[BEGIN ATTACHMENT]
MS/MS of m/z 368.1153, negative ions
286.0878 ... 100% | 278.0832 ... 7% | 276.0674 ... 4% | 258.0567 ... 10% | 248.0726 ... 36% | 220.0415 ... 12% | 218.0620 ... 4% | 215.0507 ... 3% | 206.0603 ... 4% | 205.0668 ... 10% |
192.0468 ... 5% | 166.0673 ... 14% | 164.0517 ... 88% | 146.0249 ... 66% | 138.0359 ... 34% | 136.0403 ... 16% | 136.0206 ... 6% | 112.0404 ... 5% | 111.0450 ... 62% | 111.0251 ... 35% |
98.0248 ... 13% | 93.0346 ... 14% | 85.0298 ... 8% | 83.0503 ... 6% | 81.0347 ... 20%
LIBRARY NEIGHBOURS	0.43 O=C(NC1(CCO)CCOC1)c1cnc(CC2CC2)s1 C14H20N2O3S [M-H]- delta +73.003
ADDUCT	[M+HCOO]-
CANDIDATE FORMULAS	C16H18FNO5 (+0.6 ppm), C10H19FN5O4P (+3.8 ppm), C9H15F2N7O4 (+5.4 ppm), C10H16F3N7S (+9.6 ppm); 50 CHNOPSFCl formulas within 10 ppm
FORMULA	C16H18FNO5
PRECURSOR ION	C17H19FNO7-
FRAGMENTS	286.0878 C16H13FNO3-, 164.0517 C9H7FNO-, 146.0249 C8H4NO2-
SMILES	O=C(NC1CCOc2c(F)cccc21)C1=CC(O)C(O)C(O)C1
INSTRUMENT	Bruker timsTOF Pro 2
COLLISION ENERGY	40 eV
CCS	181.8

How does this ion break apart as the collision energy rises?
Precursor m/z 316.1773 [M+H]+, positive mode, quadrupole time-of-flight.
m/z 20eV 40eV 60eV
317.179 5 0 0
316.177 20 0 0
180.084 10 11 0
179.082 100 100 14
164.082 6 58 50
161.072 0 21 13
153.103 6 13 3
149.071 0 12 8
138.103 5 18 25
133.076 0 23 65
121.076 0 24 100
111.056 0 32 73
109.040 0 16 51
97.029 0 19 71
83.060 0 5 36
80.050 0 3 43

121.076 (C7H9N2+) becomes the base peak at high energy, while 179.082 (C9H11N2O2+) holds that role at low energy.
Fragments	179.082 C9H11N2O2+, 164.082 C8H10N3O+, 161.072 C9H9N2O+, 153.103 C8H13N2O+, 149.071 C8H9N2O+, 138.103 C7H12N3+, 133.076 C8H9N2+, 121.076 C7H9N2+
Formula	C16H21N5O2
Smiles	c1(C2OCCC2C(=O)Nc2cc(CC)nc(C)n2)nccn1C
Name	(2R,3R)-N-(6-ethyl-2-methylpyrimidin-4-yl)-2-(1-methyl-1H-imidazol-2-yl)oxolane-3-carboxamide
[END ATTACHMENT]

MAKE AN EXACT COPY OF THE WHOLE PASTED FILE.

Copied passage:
MS/MS of m/z 368.1153, negative ions
286.0878 ... 100% | 278.0832 ... 7% | 276.0674 ... 4% | 258.0567 ... 10% | 248.0726 ... 36% | 220.0415 ... 12% | 218.0620 ... 4% | 215.0507 ... 3% | 206.0603 ... 4% | 205.0668 ... 10% |
192.0468 ... 5% | 166.0673 ... 14% | 164.0517 ... 88% | 146.0249 ... 66% | 138.0359 ... 34% | 136.0403 ... 16% | 136.0206 ... 6% | 112.0404 ... 5% | 111.0450 ... 62% | 111.0251 ... 35% |
98.0248 ... 13% | 93.0346 ... 14% | 85.0298 ... 8% | 83.0503 ... 6% | 81.0347 ... 20%
LIBRARY NEIGHBOURS	0.43 O=C(NC1(CCO)CCOC1)c1cnc(CC2CC2)s1 C14H20N2O3S [M-H]- delta +73.003
ADDUCT	[M+HCOO]-
CANDIDATE FORMULAS	C16H18FNO5 (+0.6 ppm), C10H19FN5O4P (+3.8 ppm), C9H15F2N7O4 (+5.4 ppm), C10H16F3N7S (+9.6 ppm); 50 CHNOPSFCl formulas within 10 ppm
FORMULA	C16H18FNO5
PRECURSOR ION	C17H19FNO7-
FRAGMENTS	286.0878 C16H13FNO3-, 164.0517 C9H7FNO-, 146.0249 C8H4NO2-
SMILES	O=C(NC1CCOc2c(F)cccc21)C1=CC(O)C(O)C(O)C1
INSTRUMENT	Bruker timsTOF Pro 2
COLLISION ENERGY	40 eV
CCS	181.8

How does this ion break apart as the collision energy rises?
Precursor m/z 316.1773 [M+H]+, positive mode, quadrupole time-of-flight.
m/z 20eV 40eV 60eV
317.179 5 0 0
316.177 20 0 0
180.084 10 11 0
179.082 100 100 14
164.082 6 58 50
161.072 0 21 13
153.103 6 13 3
149.071 0 12 8
138.103 5 18 25
133.076 0 23 65
121.076 0 24 100
111.056 0 32 73
109.040 0 16 51
97.029 0 19 71
83.060 0 5 36
80.050 0 3 43

121.076 (C7H9N2+) becomes the base peak at high energy, while 179.082 (C9H11N2O2+) holds that role at low energy.
Fragments	179.082 C9H11N2O2+, 164.082 C8H10N3O+, 161.072 C9H9N2O+, 153.103 C8H13N2O+, 149.071 C8H9N2O+, 138.103 C7H12N3+, 133.076 C8H9N2+, 121.076 C7H9N2+
Formula	C16H21N5O2
Smiles	c1(C2OCCC2C(=O)Nc2cc(CC)nc(C)n2)nccn1C
Name	(2R,3R)-N-(6-ethyl-2-methylpyrimidin-4-yl)-2-(1-methyl-1H-imidazol-2-yl)oxolane-3-carboxamide